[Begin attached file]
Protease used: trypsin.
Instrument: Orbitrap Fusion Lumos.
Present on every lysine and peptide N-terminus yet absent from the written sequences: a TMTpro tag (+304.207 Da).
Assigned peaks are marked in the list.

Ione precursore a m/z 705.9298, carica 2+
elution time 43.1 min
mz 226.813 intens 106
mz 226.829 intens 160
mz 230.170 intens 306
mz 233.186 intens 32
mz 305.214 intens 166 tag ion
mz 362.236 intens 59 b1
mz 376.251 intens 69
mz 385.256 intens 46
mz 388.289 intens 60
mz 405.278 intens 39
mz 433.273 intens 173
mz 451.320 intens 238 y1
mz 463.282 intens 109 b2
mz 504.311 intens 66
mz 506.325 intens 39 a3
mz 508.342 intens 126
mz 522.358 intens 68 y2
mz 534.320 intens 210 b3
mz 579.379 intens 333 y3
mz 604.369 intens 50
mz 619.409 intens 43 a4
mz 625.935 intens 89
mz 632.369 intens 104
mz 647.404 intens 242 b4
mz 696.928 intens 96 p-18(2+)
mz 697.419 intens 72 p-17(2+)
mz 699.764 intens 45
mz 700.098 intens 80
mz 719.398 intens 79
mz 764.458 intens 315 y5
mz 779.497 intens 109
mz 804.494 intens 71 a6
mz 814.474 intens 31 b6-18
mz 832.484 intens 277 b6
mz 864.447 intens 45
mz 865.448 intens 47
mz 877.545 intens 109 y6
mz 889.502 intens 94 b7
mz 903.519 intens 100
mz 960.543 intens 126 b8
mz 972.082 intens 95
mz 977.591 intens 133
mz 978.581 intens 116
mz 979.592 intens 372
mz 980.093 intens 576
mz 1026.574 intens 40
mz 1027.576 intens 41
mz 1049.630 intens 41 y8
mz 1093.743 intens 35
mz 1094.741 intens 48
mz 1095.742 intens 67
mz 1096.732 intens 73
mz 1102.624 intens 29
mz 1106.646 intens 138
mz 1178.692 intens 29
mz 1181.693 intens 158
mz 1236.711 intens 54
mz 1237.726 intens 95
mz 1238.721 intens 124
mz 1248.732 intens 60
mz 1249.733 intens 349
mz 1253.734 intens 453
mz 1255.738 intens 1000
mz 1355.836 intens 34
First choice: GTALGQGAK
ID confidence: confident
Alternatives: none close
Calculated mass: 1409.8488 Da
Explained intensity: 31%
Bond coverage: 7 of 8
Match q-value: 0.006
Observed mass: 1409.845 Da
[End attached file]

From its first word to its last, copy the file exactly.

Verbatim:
Protease used: trypsin.
Instrument: Orbitrap Fusion Lumos.
Present on every lysine and peptide N-terminus yet absent from the written sequences: a TMTpro tag (+304.207 Da).
Assigned peaks are marked in the list.

Ione precursore a m/z 705.9298, carica 2+
elution time 43.1 min
mz 226.813 intens 106
mz 226.829 intens 160
mz 230.170 intens 306
mz 233.186 intens 32
mz 305.214 intens 166 tag ion
mz 362.236 intens 59 b1
mz 376.251 intens 69
mz 385.256 intens 46
mz 388.289 intens 60
mz 405.278 intens 39
mz 433.273 intens 173
mz 451.320 intens 238 y1
mz 463.282 intens 109 b2
mz 504.311 intens 66
mz 506.325 intens 39 a3
mz 508.342 intens 126
mz 522.358 intens 68 y2
mz 534.320 intens 210 b3
mz 579.379 intens 333 y3
mz 604.369 intens 50
mz 619.409 intens 43 a4
mz 625.935 intens 89
mz 632.369 intens 104
mz 647.404 intens 242 b4
mz 696.928 intens 96 p-18(2+)
mz 697.419 intens 72 p-17(2+)
mz 699.764 intens 45
mz 700.098 intens 80
mz 719.398 intens 79
mz 764.458 intens 315 y5
mz 779.497 intens 109
mz 804.494 intens 71 a6
mz 814.474 intens 31 b6-18
mz 832.484 intens 277 b6
mz 864.447 intens 45
mz 865.448 intens 47
mz 877.545 intens 109 y6
mz 889.502 intens 94 b7
mz 903.519 intens 100
mz 960.543 intens 126 b8
mz 972.082 intens 95
mz 977.591 intens 133
mz 978.581 intens 116
mz 979.592 intens 372
mz 980.093 intens 576
mz 1026.574 intens 40
mz 1027.576 intens 41
mz 1049.630 intens 41 y8
mz 1093.743 intens 35
mz 1094.741 intens 48
mz 1095.742 intens 67
mz 1096.732 intens 73
mz 1102.624 intens 29
mz 1106.646 intens 138
mz 1178.692 intens 29
mz 1181.693 intens 158
mz 1236.711 intens 54
mz 1237.726 intens 95
mz 1238.721 intens 124
mz 1248.732 intens 60
mz 1249.733 intens 349
mz 1253.734 intens 453
mz 1255.738 intens 1000
mz 1355.836 intens 34
First choice: GTALGQGAK
ID confidence: confident
Alternatives: none close
Calculated mass: 1409.8488 Da
Explained intensity: 31%
Bond coverage: 7 of 8
Match q-value: 0.006
Observed mass: 1409.845 Da